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Monday, August 7, 2017

Not a paradox

Here’s the paradox. Most of the consistently productive scholars I’ve known in my more than 30 years as a professor, at three different universities, have also been caring teachers and active in academic service work. And, you guessed it: Most of the angry, embittered, and problematic colleagues I’ve known have been toxically stalled writers.

Of course, this is correct, the only incorrect thing about it is that the writer frames it as a paradox. In what other profession do we assume that people must trade competence for one part of the job for competence in some other part of the job?


Anonymous said...

Not having to trade, but having particular strengths, that develop toward a track. Litigators who are really good in the courtroom and are charismatic before juries, for instance. That isn't everyone. Introverted corporate attorneys with good heads for figures and business detail. You could also say those are different specialties, but very many people (not I) argue for the clinical professorship (you have to be a popular teacher, true people person, who even enjoys managing hordes of students, but not a strong publisher). I, for instance, will never be that popular teacher type, but am world class advisor and thesis/dissertation director, which is teaching too. And others may show up as required to committee meetings, be responsible, but I can negotiate contracts.

However, this teaching-as-enemy-of-research and research-as-enemy-of-teaching idea is partly a product of the idea that research is irrelevant, and partly a true enough fact in relation to lower division teaching. There are in fact a lot of people who are good at that and not research oriented, and a lot of research oriented people actually are in another world and seem like aliens in basic skill courses.

So I am not sure. In certain kinds of situations you can expect everyone to be good at everything but I think you need a degree of homogeneity to actually support this.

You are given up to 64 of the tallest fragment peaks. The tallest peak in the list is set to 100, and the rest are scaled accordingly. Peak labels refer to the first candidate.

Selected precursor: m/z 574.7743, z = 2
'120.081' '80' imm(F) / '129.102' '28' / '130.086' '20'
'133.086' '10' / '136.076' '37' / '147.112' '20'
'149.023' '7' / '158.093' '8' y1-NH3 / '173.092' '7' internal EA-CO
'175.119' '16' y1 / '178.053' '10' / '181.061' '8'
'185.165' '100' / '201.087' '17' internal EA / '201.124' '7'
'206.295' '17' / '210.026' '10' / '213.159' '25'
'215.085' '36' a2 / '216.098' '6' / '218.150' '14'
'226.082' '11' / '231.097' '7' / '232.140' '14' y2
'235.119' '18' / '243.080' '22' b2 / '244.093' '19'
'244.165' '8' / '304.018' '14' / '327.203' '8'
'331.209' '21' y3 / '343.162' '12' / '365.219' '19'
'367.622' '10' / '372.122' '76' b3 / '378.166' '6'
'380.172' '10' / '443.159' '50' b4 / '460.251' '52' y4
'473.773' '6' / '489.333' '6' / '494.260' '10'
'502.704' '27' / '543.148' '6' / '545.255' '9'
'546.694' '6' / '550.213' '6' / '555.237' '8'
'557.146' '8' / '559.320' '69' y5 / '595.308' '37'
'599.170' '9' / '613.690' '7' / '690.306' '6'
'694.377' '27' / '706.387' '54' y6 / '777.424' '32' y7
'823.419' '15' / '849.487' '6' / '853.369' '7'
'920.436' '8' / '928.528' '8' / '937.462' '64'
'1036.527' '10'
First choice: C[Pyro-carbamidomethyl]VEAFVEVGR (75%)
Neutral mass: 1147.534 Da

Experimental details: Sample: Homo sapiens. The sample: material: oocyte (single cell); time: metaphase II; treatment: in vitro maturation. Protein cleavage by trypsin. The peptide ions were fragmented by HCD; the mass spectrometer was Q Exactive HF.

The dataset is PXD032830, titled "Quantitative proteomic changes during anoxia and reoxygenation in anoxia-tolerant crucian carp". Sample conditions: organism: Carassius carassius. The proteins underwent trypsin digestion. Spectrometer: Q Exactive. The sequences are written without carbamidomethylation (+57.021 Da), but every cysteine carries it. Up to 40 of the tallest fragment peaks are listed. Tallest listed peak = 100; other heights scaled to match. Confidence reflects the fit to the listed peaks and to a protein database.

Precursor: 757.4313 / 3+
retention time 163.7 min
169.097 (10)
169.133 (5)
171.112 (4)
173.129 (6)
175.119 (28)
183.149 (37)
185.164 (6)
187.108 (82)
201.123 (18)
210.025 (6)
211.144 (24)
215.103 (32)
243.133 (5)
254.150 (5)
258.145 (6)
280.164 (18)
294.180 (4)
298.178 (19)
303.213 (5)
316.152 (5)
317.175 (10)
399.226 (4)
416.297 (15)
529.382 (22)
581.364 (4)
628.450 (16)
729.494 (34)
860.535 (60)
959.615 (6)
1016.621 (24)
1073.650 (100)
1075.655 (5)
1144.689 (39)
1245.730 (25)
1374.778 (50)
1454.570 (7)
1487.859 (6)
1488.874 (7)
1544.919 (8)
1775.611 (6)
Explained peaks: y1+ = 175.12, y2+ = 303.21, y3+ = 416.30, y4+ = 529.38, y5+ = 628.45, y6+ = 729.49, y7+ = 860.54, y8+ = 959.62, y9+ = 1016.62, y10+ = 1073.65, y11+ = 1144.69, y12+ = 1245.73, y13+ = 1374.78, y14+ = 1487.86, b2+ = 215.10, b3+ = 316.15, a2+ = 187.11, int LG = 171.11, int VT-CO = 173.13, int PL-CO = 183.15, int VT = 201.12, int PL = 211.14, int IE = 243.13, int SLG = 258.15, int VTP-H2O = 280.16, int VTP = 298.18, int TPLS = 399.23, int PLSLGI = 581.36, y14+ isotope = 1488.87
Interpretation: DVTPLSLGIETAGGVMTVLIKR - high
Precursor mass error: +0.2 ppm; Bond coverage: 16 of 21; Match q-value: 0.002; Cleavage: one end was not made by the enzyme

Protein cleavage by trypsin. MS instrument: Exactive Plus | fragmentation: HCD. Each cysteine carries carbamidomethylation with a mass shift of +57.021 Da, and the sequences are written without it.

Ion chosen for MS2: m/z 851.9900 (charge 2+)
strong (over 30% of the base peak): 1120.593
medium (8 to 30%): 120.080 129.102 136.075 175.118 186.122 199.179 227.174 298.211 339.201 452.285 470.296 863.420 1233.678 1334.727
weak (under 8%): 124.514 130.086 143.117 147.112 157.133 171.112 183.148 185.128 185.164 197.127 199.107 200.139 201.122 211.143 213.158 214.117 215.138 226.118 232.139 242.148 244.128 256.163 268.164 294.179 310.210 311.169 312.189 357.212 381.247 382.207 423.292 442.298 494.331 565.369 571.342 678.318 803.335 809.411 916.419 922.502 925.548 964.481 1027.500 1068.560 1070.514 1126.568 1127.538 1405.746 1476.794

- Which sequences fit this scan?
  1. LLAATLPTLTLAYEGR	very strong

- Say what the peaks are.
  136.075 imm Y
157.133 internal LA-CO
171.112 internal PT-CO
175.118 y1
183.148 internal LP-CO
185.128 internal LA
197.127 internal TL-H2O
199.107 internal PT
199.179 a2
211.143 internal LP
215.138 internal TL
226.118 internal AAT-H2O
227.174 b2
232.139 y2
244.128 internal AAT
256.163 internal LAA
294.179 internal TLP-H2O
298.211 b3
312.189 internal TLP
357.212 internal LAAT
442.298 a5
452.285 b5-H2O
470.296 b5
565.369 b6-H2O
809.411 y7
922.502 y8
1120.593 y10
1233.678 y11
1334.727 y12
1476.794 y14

Anonymous said...

And, hm. I am trying to fit this model onto people I actually know at 2d to 4th tier schools. At 1st tier it is possible to be good at everything (and you can't be a stalled writer and stay).

Upon reflection I would say that I don't know anybody who has finished the PhD and isn't an adequate teacher ("caring"). They're all different, of course, but that's a different question. After that, unless it's a person who has managed to get an R-1 style teaching load, it really does seem that the actual conflict is between research and service. But that isn't because of avoiding research in favor of service, but because of factors like having enough English to be able to do service at all, or being in a field the university doesn't support for research, things like this.

Anonymous said...

More on the paradox: this paragraph seems to be saying that people are either happy and comfortable enough to be doing well, or they are not.

Research and writing are of course the thing that sustains it all, or so I feel at least, although I will reiterate that my attitude is considered very elitist and it is NOT acceptable nowadays not to say it is OK to not be interested in research (again, I find this odd, and need to analyze the point of view to understand it better).

Re my comment above, I do also know people who slide in both research and service. Teaching seems to be the last thing to go, for most people. For me the business side of things is the last to go, although university administration is not where I'm interested in using those talents.

Anonymous said...

OK, and now, looking at my own place: angriest and most embittered is a high publisher who is frustrated because wants to do well in teaching and service too and is prevented. Most peaceful are high publishers who have given up on teaching and service. Others very mixed. In some other units it isn't this way and that is because of governance.

Anonymous said...

So that is my objection to the piece. Everything is a problem of the individual, which is all well and fine if you don't have severe governance problems, but if you do, all bets are off.

Also, on people who don't make tenure: I have very rarely actually seen one who didn't know how to set priorities, get things done, have writer's hours, things like this. 80% of the time it is that they simply are not in a position to do these things, and the situation is not of their making / not some projection from internal conflict, immaturity, lack of self-control, etc., etc.